Hollywood Remains to Be Seen

James Stewart
1908 - 1997

Forest Lawn Glendale

During his 60-year film career, Jimmy Stewart appeared in more than 100 films, from light comedies and drama, to Westerns and action-adventure, even musicals, and became one of the most popular, even beloved performers among his fans and within the entertainment industry. With his gangly good looks, thoughtful drawl and overriding sense of small-town decency, Stewart could bring depth and complexity to any role, even though, as most film critics point out, he wasn't really playing a character; he was just being himself.

Born in Indiana, PA, Stewart attended Princeton University, receiving a degree in architecture in 1932, but he was still not sure what he would do with the rest of his life. He joined a theatrical club at the university, and decided to pursue an acting career rather than accept a scholarship for a master's degree in architecture. Stewart went to New York City, and appeared in several plays, on and off Broadway. He made his film debut and was paid $50 for his role in a comedy short titled "Art Trouble" (1934), starring Shemp Howard, better known as one of the Three Stooges. His first role in a feature-length film was playing a newspaper reporter, ironically named Shorty, in "The Murder Man" (1935), starring Spencer Tracy.

Stewart appeared in more than two dozen films over the next four years, playing a wide range of characters, from a murder suspect in "After the Thin Man" (1936), to singing and dancing with Eleanor Powell in "Born to Dance" (1936). Stewart also appeared in "Wife vs. Secretary" (1936), "Small Town Girl" (1936), "Navy Blue and Gold" (1937), "The Last Gangster" (1937), "The Shopworn Angel" (1938), "Vivacious Lady" (1938) and "You Can't Take it With You" (1938), Stewart's first film with director Frank Capra.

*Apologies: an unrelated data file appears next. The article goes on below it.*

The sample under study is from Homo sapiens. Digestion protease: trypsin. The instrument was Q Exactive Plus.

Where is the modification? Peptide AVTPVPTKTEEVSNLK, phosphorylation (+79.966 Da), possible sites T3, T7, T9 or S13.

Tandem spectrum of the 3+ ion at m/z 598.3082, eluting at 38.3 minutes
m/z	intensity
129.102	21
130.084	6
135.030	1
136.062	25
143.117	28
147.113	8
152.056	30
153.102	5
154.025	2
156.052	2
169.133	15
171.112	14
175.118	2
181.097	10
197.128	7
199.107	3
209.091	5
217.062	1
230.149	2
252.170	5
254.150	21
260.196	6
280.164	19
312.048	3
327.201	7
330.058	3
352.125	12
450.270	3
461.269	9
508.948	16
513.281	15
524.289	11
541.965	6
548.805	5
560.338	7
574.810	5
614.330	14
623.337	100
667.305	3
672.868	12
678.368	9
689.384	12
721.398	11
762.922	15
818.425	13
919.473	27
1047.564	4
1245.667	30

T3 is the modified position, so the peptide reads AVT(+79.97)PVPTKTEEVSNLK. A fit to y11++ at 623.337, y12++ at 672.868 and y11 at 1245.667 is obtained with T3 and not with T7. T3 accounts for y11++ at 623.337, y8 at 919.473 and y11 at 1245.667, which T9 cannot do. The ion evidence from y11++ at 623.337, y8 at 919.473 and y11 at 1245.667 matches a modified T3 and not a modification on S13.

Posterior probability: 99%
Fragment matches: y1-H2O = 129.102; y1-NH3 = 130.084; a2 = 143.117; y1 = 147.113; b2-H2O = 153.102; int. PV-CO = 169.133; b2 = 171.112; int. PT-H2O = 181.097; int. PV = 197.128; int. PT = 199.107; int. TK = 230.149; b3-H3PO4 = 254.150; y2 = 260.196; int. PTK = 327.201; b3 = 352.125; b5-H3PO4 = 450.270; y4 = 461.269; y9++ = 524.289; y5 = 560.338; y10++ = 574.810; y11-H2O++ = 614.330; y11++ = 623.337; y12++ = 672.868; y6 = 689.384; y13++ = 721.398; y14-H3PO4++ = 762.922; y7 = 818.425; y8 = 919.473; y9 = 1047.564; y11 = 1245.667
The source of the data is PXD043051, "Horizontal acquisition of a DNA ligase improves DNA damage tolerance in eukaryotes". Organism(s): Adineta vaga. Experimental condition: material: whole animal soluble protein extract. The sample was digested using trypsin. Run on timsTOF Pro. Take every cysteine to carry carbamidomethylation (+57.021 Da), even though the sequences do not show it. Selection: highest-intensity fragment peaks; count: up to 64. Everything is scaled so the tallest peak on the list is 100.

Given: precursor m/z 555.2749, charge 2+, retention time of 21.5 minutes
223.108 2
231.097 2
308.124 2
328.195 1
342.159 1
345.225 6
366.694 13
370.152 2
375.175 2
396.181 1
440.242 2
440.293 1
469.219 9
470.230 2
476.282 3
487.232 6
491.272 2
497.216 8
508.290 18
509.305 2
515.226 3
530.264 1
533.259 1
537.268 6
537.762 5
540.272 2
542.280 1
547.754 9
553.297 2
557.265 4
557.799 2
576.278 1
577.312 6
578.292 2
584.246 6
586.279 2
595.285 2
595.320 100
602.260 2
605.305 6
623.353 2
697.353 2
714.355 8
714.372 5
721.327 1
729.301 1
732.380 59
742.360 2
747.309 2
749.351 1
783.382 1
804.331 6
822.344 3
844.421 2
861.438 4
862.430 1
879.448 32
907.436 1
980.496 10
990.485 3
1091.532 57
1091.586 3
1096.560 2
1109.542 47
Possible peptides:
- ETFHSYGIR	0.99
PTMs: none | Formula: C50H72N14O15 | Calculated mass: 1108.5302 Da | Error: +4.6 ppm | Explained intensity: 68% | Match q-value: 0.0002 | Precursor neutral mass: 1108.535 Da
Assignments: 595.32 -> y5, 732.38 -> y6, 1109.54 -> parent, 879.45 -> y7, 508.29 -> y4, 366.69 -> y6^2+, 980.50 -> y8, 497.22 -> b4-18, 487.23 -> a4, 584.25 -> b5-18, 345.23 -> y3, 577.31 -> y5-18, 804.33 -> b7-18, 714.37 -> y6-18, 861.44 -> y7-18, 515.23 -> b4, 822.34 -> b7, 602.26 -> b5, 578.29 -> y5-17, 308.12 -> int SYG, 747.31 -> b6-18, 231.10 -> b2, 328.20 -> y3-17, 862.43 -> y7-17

Stewart became a major film star with his performance as a naively heroic young senator, Jefferson Smith, in Capra's "Mr. Smith Goes to Washington" (1939), for which Stewart received the first of five nominations for the Academy Award as Best Actor. The same year, Stewart appeared in his first Western, playing the gun-shy marshal who tamed a town -- and Marlene Dietrich -- in "Destry Rides Again" (1939). For his performance in "The Philadelphia Story" (1940), co-starring with Cary Grant and Katharine Hepburn, Stewart was again nominated for an Academy Award. When he won the Best Actor statuette, he sent the Oscar back home to Indiana, PA, to display in the window of his father's hardware store, where it remained for many years.

Stewart was the first Hollywood star to enlist in the military for World War II, joining nearly a year before the attack on Pearl Harbor. He was initially refused entry into the U.S. Air Force because he weighed five pounds less than the 148-pound minimum requirement, but Stewart convinced the recruiting officer to ignore the weight requirement. Stewart's war record included 25 combat missions in Europe as a command pilot. He rose to the rank of colonel -- the highest-ranking actor in military history -- and earned the Air Medal, the Distinguished Flying Cross, the Croix de Guerre and seven battle stars. In 1959, while serving in the Air Force Reserves, he became a brigadier general, and the Indiana County Airport in his hometown was re-named the Jimmy Stewart Airport. He retired from the Reserves in 1968.

When Stewart was first sent to Europe to fly bombing missions, his father gave him a letter in which he wrote, "Jim, I'm banking on the enclosed copy of the 91st Psalm. The thing that takes the place of fear and worry is the promise of these words. I am staking my faith in these words. I feel sure that God will lead you through this mad experience. God bless you and keep you. I love you more than I can tell you. Dad." Stewart carried the letter with him for the rest of his life, and the words from the Psalm that his father gave him are written on his grave marker: "For He shall give his angels charge over thee to keep thee in all thy ways."